A more complicated issue is ensuring that the structure is not a related trust and is therefore not in breach of the in-house asset test. Ideally, this is done before the structure is created. To review it properly, the business and family connections of all prospective unit holders need to be mapped out, to ensure that no family group including their Part 8 associates ‘control’ the trust (ie, 50 per cent ownership and voting control). Needless to say, this can be a time-consuming and elaborate process. I have seen one such structure torpedoed because several of the prospective participants (or their siblings) were involved in a completely separate investment syndicate run as a partnership.
Arm’s-length dealings (s 109)
Another major concern is that the various parties involved ensure that all dealings with the semi-related trust are at arm’s length (s 109). Often the semi-related trust will make use of the unique skills and knowledge of SMSF members and/or services that their related entities might provide.
This could be anything from marketing skills, to selling the finished development, to employing a building company owned by one of the members to actually run the development. It is imperative that any dealings with SMSF members be well documented. Any fee charged to the fund should be akin to what you would expect to see had the member been dealing with a normal client, and any such invoices should be settled in a timely fashion. The slightest deviation from this could open the arrangement to be caught by the non-arm’s length income tax provisions and be taxed at 45 per cent within the fund.
As the semi-related unit trust is not an in-house asset or a related trust pursuant to Reg 13.22C, the borrowing restrictions contained in s 67 do not apply. In many ventures this aspect is a vital requirement of the underlying transaction. It is also possible for members and their entities to lend money to the semi-related unit trust, but care must be taken that any such loans are on commercial terms.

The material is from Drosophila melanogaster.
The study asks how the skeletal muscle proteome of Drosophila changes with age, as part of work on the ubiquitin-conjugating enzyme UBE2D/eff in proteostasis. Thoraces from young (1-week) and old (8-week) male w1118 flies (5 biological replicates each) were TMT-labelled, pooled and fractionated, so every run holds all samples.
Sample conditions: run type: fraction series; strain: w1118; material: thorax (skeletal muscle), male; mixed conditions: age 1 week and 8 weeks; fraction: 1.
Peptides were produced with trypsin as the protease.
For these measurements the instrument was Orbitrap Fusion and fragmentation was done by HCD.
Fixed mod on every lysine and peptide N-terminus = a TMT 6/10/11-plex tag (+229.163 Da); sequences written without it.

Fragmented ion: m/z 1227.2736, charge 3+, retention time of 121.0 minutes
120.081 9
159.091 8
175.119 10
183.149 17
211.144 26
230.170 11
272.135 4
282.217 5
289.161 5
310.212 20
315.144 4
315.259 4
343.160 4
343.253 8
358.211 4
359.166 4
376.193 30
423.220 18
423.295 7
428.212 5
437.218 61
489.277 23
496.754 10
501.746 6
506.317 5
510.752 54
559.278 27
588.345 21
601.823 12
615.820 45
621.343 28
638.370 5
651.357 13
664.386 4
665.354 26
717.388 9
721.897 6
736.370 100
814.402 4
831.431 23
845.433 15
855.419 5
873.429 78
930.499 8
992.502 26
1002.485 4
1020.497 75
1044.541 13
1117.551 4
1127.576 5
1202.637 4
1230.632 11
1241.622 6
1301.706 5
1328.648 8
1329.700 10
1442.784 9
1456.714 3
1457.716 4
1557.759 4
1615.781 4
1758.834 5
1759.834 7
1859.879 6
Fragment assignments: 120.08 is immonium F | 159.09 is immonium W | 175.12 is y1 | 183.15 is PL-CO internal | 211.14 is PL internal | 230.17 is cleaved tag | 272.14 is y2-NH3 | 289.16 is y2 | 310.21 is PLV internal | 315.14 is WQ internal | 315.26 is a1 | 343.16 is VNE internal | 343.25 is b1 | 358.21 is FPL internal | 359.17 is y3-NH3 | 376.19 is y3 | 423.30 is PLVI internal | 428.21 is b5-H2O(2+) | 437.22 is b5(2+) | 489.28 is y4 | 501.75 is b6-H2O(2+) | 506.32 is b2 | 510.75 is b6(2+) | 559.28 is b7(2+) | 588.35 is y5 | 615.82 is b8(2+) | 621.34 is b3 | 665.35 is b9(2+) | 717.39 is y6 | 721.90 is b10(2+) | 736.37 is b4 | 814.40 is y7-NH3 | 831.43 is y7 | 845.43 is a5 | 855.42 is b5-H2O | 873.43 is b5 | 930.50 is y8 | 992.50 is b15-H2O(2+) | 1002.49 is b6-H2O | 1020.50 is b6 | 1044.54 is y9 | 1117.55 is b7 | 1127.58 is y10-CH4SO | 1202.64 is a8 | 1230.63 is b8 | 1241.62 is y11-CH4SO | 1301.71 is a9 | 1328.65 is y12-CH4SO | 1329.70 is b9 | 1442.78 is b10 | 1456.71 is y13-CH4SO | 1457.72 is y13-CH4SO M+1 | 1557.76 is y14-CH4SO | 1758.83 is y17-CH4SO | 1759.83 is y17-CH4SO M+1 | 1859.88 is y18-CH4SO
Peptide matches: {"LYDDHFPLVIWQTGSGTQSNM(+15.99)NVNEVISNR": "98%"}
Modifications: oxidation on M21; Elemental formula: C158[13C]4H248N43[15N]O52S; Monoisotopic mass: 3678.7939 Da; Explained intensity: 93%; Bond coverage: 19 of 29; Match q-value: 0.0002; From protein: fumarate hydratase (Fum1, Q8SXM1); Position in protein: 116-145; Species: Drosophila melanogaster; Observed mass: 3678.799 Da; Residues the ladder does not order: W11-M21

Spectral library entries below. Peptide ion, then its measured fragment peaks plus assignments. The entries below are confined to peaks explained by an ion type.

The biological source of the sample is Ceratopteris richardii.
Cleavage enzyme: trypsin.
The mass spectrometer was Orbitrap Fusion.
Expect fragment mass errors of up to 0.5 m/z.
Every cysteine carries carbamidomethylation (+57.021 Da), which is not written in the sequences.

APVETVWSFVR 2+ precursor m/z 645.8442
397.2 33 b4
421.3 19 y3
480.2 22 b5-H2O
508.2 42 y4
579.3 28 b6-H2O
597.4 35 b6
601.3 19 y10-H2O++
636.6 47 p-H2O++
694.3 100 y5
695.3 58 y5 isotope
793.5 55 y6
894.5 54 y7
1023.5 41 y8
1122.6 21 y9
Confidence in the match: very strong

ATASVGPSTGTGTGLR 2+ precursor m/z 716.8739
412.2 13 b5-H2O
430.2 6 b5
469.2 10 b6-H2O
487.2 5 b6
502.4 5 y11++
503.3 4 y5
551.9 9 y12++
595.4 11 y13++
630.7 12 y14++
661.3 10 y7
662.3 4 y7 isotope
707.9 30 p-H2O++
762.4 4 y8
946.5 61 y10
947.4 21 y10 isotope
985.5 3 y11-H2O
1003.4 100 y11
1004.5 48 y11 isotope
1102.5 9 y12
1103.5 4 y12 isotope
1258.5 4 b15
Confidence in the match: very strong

Investment by non-SMSFs into the semi-related trust
It is entirely reasonable for non-SMSF entities used by the members to also invest in the semi-related unit trust, further increasing its size and therefore investment opportunities. However, care must be taken that the control test within the in-house asset rules is not triggered. I have seen several instances of hybrid trusts involving different classes of unit: while they can work if structured correctly, they can also potentially create non-arm’s-length income issues.
The investment strategies of any SMSFs seeking to invest in a semi-related unit trust should be reviewed by the trustees and amended if necessary. In the past I have also encouraged trustees to prepare an addendum to their main strategy that explicitly discusses the investment characteristics of the investment and the reasoning behind making the investment.
Although not strictly a SIS compliance issue it is worth noting that many of these semi-related unit trusts will be caught as public trading trusts under div 6C of the ITAA 1936 and taxed as companies. Most trustees see this more as a taxation timing issue and as such an inconvenience rather than a serious problem, but advisers still need to be aware of it. Draft amendments to s 102MD may largely remove this issue.
The use of these semi-related trusts by groups of SMSF trustees can be incredibly powerful; however, they are also full of compliance dangers. It is imperative that any trustee should rigorously check the proposed structure with a qualified SMSF adviser and ideally their auditor before embarking on it.
Christopher Levy, partner, Aquila Super